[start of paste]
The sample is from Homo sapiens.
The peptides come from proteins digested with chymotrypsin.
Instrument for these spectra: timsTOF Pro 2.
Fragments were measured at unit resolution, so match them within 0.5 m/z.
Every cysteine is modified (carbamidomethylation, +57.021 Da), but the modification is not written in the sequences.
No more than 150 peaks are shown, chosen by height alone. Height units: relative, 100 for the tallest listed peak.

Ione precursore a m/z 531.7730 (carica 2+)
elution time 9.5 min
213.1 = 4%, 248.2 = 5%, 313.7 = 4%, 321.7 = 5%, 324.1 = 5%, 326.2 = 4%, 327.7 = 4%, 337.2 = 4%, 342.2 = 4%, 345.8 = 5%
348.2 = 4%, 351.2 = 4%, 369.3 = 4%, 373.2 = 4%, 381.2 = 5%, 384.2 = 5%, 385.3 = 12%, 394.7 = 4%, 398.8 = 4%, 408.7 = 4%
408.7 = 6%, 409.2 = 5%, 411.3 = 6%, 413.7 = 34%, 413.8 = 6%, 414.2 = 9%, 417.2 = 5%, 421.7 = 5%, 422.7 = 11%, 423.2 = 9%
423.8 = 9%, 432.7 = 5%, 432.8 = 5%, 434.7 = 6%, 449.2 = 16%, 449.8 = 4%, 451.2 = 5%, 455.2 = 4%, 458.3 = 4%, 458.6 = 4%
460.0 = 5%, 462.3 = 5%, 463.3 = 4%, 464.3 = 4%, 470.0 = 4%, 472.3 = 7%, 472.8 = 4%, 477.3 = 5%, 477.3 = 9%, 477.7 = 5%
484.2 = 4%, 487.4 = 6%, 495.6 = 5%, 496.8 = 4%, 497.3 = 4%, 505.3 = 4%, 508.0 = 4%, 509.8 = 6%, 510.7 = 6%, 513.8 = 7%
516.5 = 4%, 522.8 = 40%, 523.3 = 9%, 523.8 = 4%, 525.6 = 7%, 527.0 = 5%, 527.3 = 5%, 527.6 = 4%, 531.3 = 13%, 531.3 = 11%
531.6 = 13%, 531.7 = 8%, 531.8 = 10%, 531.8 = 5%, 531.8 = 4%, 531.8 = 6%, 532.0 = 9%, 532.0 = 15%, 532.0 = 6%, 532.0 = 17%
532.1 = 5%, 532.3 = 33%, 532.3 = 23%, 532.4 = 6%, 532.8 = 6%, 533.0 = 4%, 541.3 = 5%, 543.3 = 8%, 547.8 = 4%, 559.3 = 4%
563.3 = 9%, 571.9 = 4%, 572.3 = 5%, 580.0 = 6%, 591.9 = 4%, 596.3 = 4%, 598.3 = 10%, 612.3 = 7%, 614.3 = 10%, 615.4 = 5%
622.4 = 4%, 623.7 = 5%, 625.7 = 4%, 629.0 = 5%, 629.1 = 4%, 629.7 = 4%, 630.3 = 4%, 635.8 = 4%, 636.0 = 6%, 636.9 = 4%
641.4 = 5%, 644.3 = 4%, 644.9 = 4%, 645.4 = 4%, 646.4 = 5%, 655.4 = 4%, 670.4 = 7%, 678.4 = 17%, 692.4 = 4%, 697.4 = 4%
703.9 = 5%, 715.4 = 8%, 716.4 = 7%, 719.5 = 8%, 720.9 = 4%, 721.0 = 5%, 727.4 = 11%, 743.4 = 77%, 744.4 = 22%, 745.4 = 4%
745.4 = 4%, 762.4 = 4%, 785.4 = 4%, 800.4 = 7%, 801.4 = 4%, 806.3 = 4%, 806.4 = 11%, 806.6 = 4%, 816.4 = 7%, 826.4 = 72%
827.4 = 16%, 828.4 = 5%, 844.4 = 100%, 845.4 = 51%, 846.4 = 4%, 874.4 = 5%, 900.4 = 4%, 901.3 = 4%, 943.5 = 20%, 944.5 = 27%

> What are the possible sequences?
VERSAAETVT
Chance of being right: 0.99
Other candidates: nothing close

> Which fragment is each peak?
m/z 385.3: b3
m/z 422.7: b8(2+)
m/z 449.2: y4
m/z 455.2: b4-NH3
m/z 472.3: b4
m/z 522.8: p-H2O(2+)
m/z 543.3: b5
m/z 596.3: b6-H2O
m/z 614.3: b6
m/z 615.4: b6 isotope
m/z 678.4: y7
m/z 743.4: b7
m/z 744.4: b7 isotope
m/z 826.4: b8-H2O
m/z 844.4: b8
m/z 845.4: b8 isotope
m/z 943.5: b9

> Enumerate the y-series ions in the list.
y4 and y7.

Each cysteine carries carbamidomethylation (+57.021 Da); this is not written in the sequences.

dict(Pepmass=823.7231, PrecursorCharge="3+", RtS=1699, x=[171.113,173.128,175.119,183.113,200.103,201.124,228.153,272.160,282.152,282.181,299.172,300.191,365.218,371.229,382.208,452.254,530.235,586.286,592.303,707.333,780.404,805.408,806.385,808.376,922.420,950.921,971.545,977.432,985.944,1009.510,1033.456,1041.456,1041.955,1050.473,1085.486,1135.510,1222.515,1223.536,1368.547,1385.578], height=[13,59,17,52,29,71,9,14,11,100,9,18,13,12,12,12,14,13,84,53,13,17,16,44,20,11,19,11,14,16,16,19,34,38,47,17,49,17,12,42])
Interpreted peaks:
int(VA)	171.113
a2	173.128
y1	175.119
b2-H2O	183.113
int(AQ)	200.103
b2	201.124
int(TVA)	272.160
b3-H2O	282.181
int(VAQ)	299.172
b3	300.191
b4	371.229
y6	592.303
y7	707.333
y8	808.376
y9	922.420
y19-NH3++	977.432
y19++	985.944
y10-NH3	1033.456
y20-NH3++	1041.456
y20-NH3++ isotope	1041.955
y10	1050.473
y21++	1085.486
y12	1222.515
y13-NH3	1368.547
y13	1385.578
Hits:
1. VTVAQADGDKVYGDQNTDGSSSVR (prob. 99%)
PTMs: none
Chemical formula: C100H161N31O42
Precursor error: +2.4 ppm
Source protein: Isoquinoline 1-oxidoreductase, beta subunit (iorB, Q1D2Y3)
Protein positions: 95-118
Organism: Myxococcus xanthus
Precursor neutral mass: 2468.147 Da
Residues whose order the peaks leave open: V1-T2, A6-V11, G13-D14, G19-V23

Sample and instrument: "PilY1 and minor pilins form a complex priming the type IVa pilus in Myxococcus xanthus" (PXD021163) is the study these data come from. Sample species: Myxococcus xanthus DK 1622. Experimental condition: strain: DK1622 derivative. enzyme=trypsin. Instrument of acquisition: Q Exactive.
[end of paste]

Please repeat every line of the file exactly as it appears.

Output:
The sample is from Homo sapiens.
The peptides come from proteins digested with chymotrypsin.
Instrument for these spectra: timsTOF Pro 2.
Fragments were measured at unit resolution, so match them within 0.5 m/z.
Every cysteine is modified (carbamidomethylation, +57.021 Da), but the modification is not written in the sequences.
No more than 150 peaks are shown, chosen by height alone. Height units: relative, 100 for the tallest listed peak.

Ione precursore a m/z 531.7730 (carica 2+)
elution time 9.5 min
213.1 = 4%, 248.2 = 5%, 313.7 = 4%, 321.7 = 5%, 324.1 = 5%, 326.2 = 4%, 327.7 = 4%, 337.2 = 4%, 342.2 = 4%, 345.8 = 5%
348.2 = 4%, 351.2 = 4%, 369.3 = 4%, 373.2 = 4%, 381.2 = 5%, 384.2 = 5%, 385.3 = 12%, 394.7 = 4%, 398.8 = 4%, 408.7 = 4%
408.7 = 6%, 409.2 = 5%, 411.3 = 6%, 413.7 = 34%, 413.8 = 6%, 414.2 = 9%, 417.2 = 5%, 421.7 = 5%, 422.7 = 11%, 423.2 = 9%
423.8 = 9%, 432.7 = 5%, 432.8 = 5%, 434.7 = 6%, 449.2 = 16%, 449.8 = 4%, 451.2 = 5%, 455.2 = 4%, 458.3 = 4%, 458.6 = 4%
460.0 = 5%, 462.3 = 5%, 463.3 = 4%, 464.3 = 4%, 470.0 = 4%, 472.3 = 7%, 472.8 = 4%, 477.3 = 5%, 477.3 = 9%, 477.7 = 5%
484.2 = 4%, 487.4 = 6%, 495.6 = 5%, 496.8 = 4%, 497.3 = 4%, 505.3 = 4%, 508.0 = 4%, 509.8 = 6%, 510.7 = 6%, 513.8 = 7%
516.5 = 4%, 522.8 = 40%, 523.3 = 9%, 523.8 = 4%, 525.6 = 7%, 527.0 = 5%, 527.3 = 5%, 527.6 = 4%, 531.3 = 13%, 531.3 = 11%
531.6 = 13%, 531.7 = 8%, 531.8 = 10%, 531.8 = 5%, 531.8 = 4%, 531.8 = 6%, 532.0 = 9%, 532.0 = 15%, 532.0 = 6%, 532.0 = 17%
532.1 = 5%, 532.3 = 33%, 532.3 = 23%, 532.4 = 6%, 532.8 = 6%, 533.0 = 4%, 541.3 = 5%, 543.3 = 8%, 547.8 = 4%, 559.3 = 4%
563.3 = 9%, 571.9 = 4%, 572.3 = 5%, 580.0 = 6%, 591.9 = 4%, 596.3 = 4%, 598.3 = 10%, 612.3 = 7%, 614.3 = 10%, 615.4 = 5%
622.4 = 4%, 623.7 = 5%, 625.7 = 4%, 629.0 = 5%, 629.1 = 4%, 629.7 = 4%, 630.3 = 4%, 635.8 = 4%, 636.0 = 6%, 636.9 = 4%
641.4 = 5%, 644.3 = 4%, 644.9 = 4%, 645.4 = 4%, 646.4 = 5%, 655.4 = 4%, 670.4 = 7%, 678.4 = 17%, 692.4 = 4%, 697.4 = 4%
703.9 = 5%, 715.4 = 8%, 716.4 = 7%, 719.5 = 8%, 720.9 = 4%, 721.0 = 5%, 727.4 = 11%, 743.4 = 77%, 744.4 = 22%, 745.4 = 4%
745.4 = 4%, 762.4 = 4%, 785.4 = 4%, 800.4 = 7%, 801.4 = 4%, 806.3 = 4%, 806.4 = 11%, 806.6 = 4%, 816.4 = 7%, 826.4 = 72%
827.4 = 16%, 828.4 = 5%, 844.4 = 100%, 845.4 = 51%, 846.4 = 4%, 874.4 = 5%, 900.4 = 4%, 901.3 = 4%, 943.5 = 20%, 944.5 = 27%

> What are the possible sequences?
VERSAAETVT
Chance of being right: 0.99
Other candidates: nothing close

> Which fragment is each peak?
m/z 385.3: b3
m/z 422.7: b8(2+)
m/z 449.2: y4
m/z 455.2: b4-NH3
m/z 472.3: b4
m/z 522.8: p-H2O(2+)
m/z 543.3: b5
m/z 596.3: b6-H2O
m/z 614.3: b6
m/z 615.4: b6 isotope
m/z 678.4: y7
m/z 743.4: b7
m/z 744.4: b7 isotope
m/z 826.4: b8-H2O
m/z 844.4: b8
m/z 845.4: b8 isotope
m/z 943.5: b9

> Enumerate the y-series ions in the list.
y4 and y7.

Each cysteine carries carbamidomethylation (+57.021 Da); this is not written in the sequences.

dict(Pepmass=823.7231, PrecursorCharge="3+", RtS=1699, x=[171.113,173.128,175.119,183.113,200.103,201.124,228.153,272.160,282.152,282.181,299.172,300.191,365.218,371.229,382.208,452.254,530.235,586.286,592.303,707.333,780.404,805.408,806.385,808.376,922.420,950.921,971.545,977.432,985.944,1009.510,1033.456,1041.456,1041.955,1050.473,1085.486,1135.510,1222.515,1223.536,1368.547,1385.578], height=[13,59,17,52,29,71,9,14,11,100,9,18,13,12,12,12,14,13,84,53,13,17,16,44,20,11,19,11,14,16,16,19,34,38,47,17,49,17,12,42])
Interpreted peaks:
int(VA)	171.113
a2	173.128
y1	175.119
b2-H2O	183.113
int(AQ)	200.103
b2	201.124
int(TVA)	272.160
b3-H2O	282.181
int(VAQ)	299.172
b3	300.191
b4	371.229
y6	592.303
y7	707.333
y8	808.376
y9	922.420
y19-NH3++	977.432
y19++	985.944
y10-NH3	1033.456
y20-NH3++	1041.456
y20-NH3++ isotope	1041.955
y10	1050.473
y21++	1085.486
y12	1222.515
y13-NH3	1368.547
y13	1385.578
Hits:
1. VTVAQADGDKVYGDQNTDGSSSVR (prob. 99%)
PTMs: none
Chemical formula: C100H161N31O42
Precursor error: +2.4 ppm
Source protein: Isoquinoline 1-oxidoreductase, beta subunit (iorB, Q1D2Y3)
Protein positions: 95-118
Organism: Myxococcus xanthus
Precursor neutral mass: 2468.147 Da
Residues whose order the peaks leave open: V1-T2, A6-V11, G13-D14, G19-V23

Sample and instrument: "PilY1 and minor pilins form a complex priming the type IVa pilus in Myxococcus xanthus" (PXD021163) is the study these data come from. Sample species: Myxococcus xanthus DK 1622. Experimental condition: strain: DK1622 derivative. enzyme=trypsin. Instrument of acquisition: Q Exactive.